Tibetan Library — refuge & healing ground

The Library of Tibetan Works & Archives was a doorway for thousands of Westerners into Tibetan Buddhism. Begun in 1970 to house scriptures brought by refugees from Chinese-occupied Tibet, it also became the venue for daily classes on Tibetan Buddhism for non-Tibetans. Its first teacher was Geshe Ngawang Dhargyey, and its first students a motley crew of backpackers, hippies and spiritual seekers who either stumbled into or were drawn to the cool heights of Dharamsala in North-West India.

The following story is from an early draft of Schettini’s memoir, The Novice.

Dharamsala, 1974: Buddhist philosophy was interesting, but the Geshe was my special focus of attention. With a twinkle in his eye, he welcomed – actually relished – questions; this was a far cry from my old Catholic teachers who told me repeatedly how I should be but never hinted at how to get that way.

Stories of spiritual mentoring had enthralled me for years. I’d read about the Zen masters who used crazy ruses to trick disciples into sudden insights, and of Carlos Casteneda’s Don Juan, who used sorcery to catapault his students into new planes of existence. True, Tibetan Buddhism was a deeply institutionalized, ancient tradition, but it was one in which I still hoped to receive the spontaneous instruction of a personal mentor.

England had felt like a trap to me. Middle-class nicieties hid their trivial pretensions under layers of pointless sophistication; I wanted none of it. How to escape, though? My self-directed searching had led me into various dead ends: communism, hippydom, drugs and, all too recently, on-the-road oblivion. Each had been worse then the previous one. Simply rejecting my past wasn’t enough; I needed direction.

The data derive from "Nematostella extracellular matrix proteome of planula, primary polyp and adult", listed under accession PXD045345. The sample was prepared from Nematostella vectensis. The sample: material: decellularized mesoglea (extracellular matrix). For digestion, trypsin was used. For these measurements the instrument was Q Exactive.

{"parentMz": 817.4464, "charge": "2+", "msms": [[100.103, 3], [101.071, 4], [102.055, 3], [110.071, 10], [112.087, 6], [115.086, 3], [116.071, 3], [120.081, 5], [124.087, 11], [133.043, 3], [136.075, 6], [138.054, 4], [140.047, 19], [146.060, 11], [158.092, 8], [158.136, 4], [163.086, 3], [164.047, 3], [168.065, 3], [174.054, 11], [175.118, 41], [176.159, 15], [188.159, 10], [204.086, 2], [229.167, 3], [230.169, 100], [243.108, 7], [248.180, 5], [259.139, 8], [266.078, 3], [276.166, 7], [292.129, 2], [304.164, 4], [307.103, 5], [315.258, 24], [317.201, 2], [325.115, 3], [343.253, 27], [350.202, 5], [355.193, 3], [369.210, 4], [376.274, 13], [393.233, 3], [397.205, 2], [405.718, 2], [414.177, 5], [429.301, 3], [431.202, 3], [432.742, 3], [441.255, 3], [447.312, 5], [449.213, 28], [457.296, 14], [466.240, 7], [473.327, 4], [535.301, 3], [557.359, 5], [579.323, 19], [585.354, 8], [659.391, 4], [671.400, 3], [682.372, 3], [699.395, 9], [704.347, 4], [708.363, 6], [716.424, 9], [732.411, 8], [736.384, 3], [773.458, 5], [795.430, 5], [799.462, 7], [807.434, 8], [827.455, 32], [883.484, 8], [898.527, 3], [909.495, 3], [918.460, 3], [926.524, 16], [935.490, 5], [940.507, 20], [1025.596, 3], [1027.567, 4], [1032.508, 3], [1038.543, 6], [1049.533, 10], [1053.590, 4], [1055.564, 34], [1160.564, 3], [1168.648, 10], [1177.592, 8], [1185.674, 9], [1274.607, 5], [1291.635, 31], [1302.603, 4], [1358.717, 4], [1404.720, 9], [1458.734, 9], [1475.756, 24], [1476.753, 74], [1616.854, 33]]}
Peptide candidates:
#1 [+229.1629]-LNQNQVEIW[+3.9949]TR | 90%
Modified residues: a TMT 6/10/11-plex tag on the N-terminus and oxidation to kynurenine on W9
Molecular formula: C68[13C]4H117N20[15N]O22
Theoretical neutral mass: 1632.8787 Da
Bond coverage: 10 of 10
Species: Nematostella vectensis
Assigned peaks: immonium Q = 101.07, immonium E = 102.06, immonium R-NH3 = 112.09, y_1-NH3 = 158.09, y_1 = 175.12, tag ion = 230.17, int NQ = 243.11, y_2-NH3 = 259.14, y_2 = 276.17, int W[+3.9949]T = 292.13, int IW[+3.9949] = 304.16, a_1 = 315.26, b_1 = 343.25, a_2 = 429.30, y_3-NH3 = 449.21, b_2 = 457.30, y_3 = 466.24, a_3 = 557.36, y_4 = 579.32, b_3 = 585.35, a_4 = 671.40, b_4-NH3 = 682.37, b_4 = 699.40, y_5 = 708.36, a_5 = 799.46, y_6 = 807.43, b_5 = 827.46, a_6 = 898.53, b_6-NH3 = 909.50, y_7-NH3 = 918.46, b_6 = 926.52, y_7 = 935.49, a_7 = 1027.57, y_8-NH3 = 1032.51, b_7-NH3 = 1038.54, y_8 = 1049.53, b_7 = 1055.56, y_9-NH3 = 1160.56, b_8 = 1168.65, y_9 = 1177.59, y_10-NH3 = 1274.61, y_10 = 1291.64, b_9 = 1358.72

Geshe started with a brief prayer, and the interpreter said, “Today, Geshe will talk about the two types of truth – relative and ultimate.”

Wasn’t that exactly what I needed? My breaks with Catholicism, Communism and counter-culture had left me in a relativist haze. I missed the simple security of believing in something, but I couldn’t just decide to believe.

Geshe immediately tapped in to my dilemma, saying that no system of thought was ultimately true, and that the only measure of its worth was to live it and see. This was a philosophy I could embrace without losing self-respect. In fact, Geshe Dhargyey’s presence was in itself a key to regaining it.

“The two truths are conventional” Geshe looked around, “and ultimate. Conventional truth is used to name things, but ultimate truth cannot do that.” He shook his head. “Is that clear?”

There was a knowing chuckle from the front row.

“This is very difficult. Don’t be discouraged if it’s unclear. Ultimate truth cannot be discussed because it is not an idea or an opinion. It is direct insight into the true nature of things, and their nature is empty of inherent existence.”

This seemed clear enough for anyone who’d ever experienced existential angst. However, Geshe spent the next few minutes stressing how we couldn’t possibly understand.

 

 


Geshe Ngawang Dhargyey, 1974
© Fred von Allmen; by kind permission

 

 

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